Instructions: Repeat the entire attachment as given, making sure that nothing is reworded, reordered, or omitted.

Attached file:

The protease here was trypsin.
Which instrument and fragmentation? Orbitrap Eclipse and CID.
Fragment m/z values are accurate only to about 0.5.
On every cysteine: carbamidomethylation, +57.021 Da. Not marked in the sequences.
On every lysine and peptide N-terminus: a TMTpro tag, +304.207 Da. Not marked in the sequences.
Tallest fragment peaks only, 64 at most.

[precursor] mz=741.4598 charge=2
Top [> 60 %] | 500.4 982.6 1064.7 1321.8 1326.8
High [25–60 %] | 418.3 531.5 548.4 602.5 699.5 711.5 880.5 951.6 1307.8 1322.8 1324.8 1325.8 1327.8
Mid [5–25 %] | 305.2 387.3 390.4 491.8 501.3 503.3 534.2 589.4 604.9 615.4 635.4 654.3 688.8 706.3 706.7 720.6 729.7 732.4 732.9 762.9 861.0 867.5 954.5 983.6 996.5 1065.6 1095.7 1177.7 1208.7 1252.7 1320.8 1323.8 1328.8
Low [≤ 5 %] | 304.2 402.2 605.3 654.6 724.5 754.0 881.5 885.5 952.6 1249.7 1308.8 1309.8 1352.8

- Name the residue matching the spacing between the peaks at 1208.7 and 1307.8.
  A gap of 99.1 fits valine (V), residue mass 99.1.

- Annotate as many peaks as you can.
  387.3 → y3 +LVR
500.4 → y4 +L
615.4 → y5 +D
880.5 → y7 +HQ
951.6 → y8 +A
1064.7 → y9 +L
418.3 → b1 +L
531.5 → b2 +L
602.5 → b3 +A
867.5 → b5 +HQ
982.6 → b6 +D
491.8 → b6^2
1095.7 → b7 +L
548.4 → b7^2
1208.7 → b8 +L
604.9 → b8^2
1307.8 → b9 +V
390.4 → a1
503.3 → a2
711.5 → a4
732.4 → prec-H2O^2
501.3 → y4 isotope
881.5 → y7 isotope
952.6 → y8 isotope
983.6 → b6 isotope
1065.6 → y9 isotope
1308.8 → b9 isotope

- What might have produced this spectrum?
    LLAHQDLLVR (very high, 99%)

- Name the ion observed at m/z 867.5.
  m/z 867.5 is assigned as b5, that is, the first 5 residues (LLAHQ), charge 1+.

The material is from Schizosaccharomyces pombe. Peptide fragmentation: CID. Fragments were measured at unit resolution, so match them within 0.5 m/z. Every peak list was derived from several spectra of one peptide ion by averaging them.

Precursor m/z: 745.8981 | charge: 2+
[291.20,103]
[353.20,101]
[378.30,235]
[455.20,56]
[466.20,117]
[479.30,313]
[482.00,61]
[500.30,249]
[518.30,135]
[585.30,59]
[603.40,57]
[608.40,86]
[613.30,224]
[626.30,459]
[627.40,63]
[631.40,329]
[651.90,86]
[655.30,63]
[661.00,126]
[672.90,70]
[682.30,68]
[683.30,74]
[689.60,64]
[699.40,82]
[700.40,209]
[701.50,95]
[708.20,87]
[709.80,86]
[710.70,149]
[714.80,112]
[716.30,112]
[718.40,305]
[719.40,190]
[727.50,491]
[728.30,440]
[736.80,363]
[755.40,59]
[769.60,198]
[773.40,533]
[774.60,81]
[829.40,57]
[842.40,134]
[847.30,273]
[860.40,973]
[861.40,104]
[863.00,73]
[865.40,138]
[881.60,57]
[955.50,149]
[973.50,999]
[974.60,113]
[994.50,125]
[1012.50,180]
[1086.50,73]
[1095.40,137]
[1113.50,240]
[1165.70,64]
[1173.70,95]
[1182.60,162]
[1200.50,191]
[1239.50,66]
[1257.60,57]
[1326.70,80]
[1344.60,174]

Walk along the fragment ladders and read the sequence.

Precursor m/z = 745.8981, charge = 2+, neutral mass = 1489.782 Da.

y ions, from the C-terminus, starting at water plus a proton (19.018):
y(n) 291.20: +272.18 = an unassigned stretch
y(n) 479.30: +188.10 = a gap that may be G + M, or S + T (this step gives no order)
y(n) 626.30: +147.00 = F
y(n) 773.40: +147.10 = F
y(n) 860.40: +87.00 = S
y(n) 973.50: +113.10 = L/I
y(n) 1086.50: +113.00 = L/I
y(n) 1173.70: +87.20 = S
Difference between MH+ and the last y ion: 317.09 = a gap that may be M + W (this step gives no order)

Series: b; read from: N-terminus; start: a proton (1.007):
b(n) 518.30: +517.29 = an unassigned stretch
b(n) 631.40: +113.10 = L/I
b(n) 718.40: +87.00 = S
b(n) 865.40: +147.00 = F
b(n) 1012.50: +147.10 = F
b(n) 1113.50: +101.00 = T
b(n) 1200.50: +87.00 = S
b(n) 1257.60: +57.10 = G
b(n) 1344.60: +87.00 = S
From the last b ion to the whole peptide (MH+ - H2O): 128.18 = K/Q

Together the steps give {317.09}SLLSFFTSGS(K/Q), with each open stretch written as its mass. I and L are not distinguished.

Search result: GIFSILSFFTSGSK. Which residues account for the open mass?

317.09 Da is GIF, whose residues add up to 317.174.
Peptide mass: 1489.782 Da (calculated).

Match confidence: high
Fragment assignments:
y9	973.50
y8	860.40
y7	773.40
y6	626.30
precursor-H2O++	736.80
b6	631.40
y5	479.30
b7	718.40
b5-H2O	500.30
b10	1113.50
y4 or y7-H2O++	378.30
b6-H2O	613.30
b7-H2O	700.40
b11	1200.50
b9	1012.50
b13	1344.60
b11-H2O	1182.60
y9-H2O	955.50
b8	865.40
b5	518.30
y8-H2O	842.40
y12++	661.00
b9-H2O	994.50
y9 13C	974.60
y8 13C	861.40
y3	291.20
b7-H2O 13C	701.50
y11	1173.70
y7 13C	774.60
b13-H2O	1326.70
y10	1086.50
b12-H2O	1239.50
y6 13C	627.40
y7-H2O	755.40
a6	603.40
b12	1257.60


The protease here was trypsin.
Which instrument and fragmentation? Orbitrap Eclipse and CID.
Fragment m/z values are accurate only to about 0.5.
On every cysteine: carbamidomethylation, +57.021 Da. Not marked in the sequences.
On every lysine and peptide N-terminus: a TMTpro tag, +304.207 Da. Not marked in the sequences.
Tallest fragment peaks only, 64 at most.

[precursor] mz=741.4598 charge=2
Top [> 60 %] | 500.4 982.6 1064.7 1321.8 1326.8
High [25–60 %] | 418.3 531.5 548.4 602.5 699.5 711.5 880.5 951.6 1307.8 1322.8 1324.8 1325.8 1327.8
Mid [5–25 %] | 305.2 387.3 390.4 491.8 501.3 503.3 534.2 589.4 604.9 615.4 635.4 654.3 688.8 706.3 706.7 720.6 729.7 732.4 732.9 762.9 861.0 867.5 954.5 983.6 996.5 1065.6 1095.7 1177.7 1208.7 1252.7 1320.8 1323.8 1328.8
Low [≤ 5 %] | 304.2 402.2 605.3 654.6 724.5 754.0 881.5 885.5 952.6 1249.7 1308.8 1309.8 1352.8

- Name the residue matching the spacing between the peaks at 1208.7 and 1307.8.
  A gap of 99.1 fits valine (V), residue mass 99.1.

- Annotate as many peaks as you can.
  387.3 → y3 +LVR
500.4 → y4 +L
615.4 → y5 +D
880.5 → y7 +HQ
951.6 → y8 +A
1064.7 → y9 +L
418.3 → b1 +L
531.5 → b2 +L
602.5 → b3 +A
867.5 → b5 +HQ
982.6 → b6 +D
491.8 → b6^2
1095.7 → b7 +L
548.4 → b7^2
1208.7 → b8 +L
604.9 → b8^2
1307.8 → b9 +V
390.4 → a1
503.3 → a2
711.5 → a4
732.4 → prec-H2O^2
501.3 → y4 isotope
881.5 → y7 isotope
952.6 → y8 isotope
983.6 → b6 isotope
1065.6 → y9 isotope
1308.8 → b9 isotope

- What might have produced this spectrum?
    LLAHQDLLVR (very high, 99%)

- Name the ion observed at m/z 867.5.
  m/z 867.5 is assigned as b5, that is, the first 5 residues (LLAHQ), charge 1+.

The material is from Schizosaccharomyces pombe. Peptide fragmentation: CID. Fragments were measured at unit resolution, so match them within 0.5 m/z. Every peak list was derived from several spectra of one peptide ion by averaging them.

Precursor m/z: 745.8981 | charge: 2+
[291.20,103]
[353.20,101]
[378.30,235]
[455.20,56]
[466.20,117]
[479.30,313]
[482.00,61]
[500.30,249]
[518.30,135]
[585.30,59]
[603.40,57]
[608.40,86]
[613.30,224]
[626.30,459]
[627.40,63]
[631.40,329]
[651.90,86]
[655.30,63]
[661.00,126]
[672.90,70]
[682.30,68]
[683.30,74]
[689.60,64]
[699.40,82]
[700.40,209]
[701.50,95]
[708.20,87]
[709.80,86]
[710.70,149]
[714.80,112]
[716.30,112]
[718.40,305]
[719.40,190]
[727.50,491]
[728.30,440]
[736.80,363]
[755.40,59]
[769.60,198]
[773.40,533]
[774.60,81]
[829.40,57]
[842.40,134]
[847.30,273]
[860.40,973]
[861.40,104]
[863.00,73]
[865.40,138]
[881.60,57]
[955.50,149]
[973.50,999]
[974.60,113]
[994.50,125]
[1012.50,180]
[1086.50,73]
[1095.40,137]
[1113.50,240]
[1165.70,64]
[1173.70,95]
[1182.60,162]
[1200.50,191]
[1239.50,66]
[1257.60,57]
[1326.70,80]
[1344.60,174]

Walk along the fragment ladders and read the sequence.

Precursor m/z = 745.8981, charge = 2+, neutral mass = 1489.782 Da.

y ions, from the C-terminus, starting at water plus a proton (19.018):
y(n) 291.20: +272.18 = an unassigned stretch
y(n) 479.30: +188.10 = a gap that may be G + M, or S + T (this step gives no order)
y(n) 626.30: +147.00 = F
y(n) 773.40: +147.10 = F
y(n) 860.40: +87.00 = S
y(n) 973.50: +113.10 = L/I
y(n) 1086.50: +113.00 = L/I
y(n) 1173.70: +87.20 = S
Difference between MH+ and the last y ion: 317.09 = a gap that may be M + W (this step gives no order)

Series: b; read from: N-terminus; start: a proton (1.007):
b(n) 518.30: +517.29 = an unassigned stretch
b(n) 631.40: +113.10 = L/I
b(n) 718.40: +87.00 = S
b(n) 865.40: +147.00 = F
b(n) 1012.50: +147.10 = F
b(n) 1113.50: +101.00 = T
b(n) 1200.50: +87.00 = S
b(n) 1257.60: +57.10 = G
b(n) 1344.60: +87.00 = S
From the last b ion to the whole peptide (MH+ - H2O): 128.18 = K/Q

Together the steps give {317.09}SLLSFFTSGS(K/Q), with each open stretch written as its mass. I and L are not distinguished.

Search result: GIFSILSFFTSGSK. Which residues account for the open mass?

317.09 Da is GIF, whose residues add up to 317.174.
Peptide mass: 1489.782 Da (calculated).

Match confidence: high
Fragment assignments:
y9	973.50
y8	860.40
y7	773.40
y6	626.30
precursor-H2O++	736.80
b6	631.40
y5	479.30
b7	718.40
b5-H2O	500.30
b10	1113.50
y4 or y7-H2O++	378.30
b6-H2O	613.30
b7-H2O	700.40
b11	1200.50
b9	1012.50
b13	1344.60
b11-H2O	1182.60
y9-H2O	955.50
b8	865.40
b5	518.30
y8-H2O	842.40
y12++	661.00
b9-H2O	994.50
y9 13C	974.60
y8 13C	861.40
y3	291.20
b7-H2O 13C	701.50
y11	1173.70
y7 13C	774.60
b13-H2O	1326.70
y10	1086.50
b12-H2O	1239.50
y6 13C	627.40
y7-H2O	755.40
a6	603.40
b12	1257.60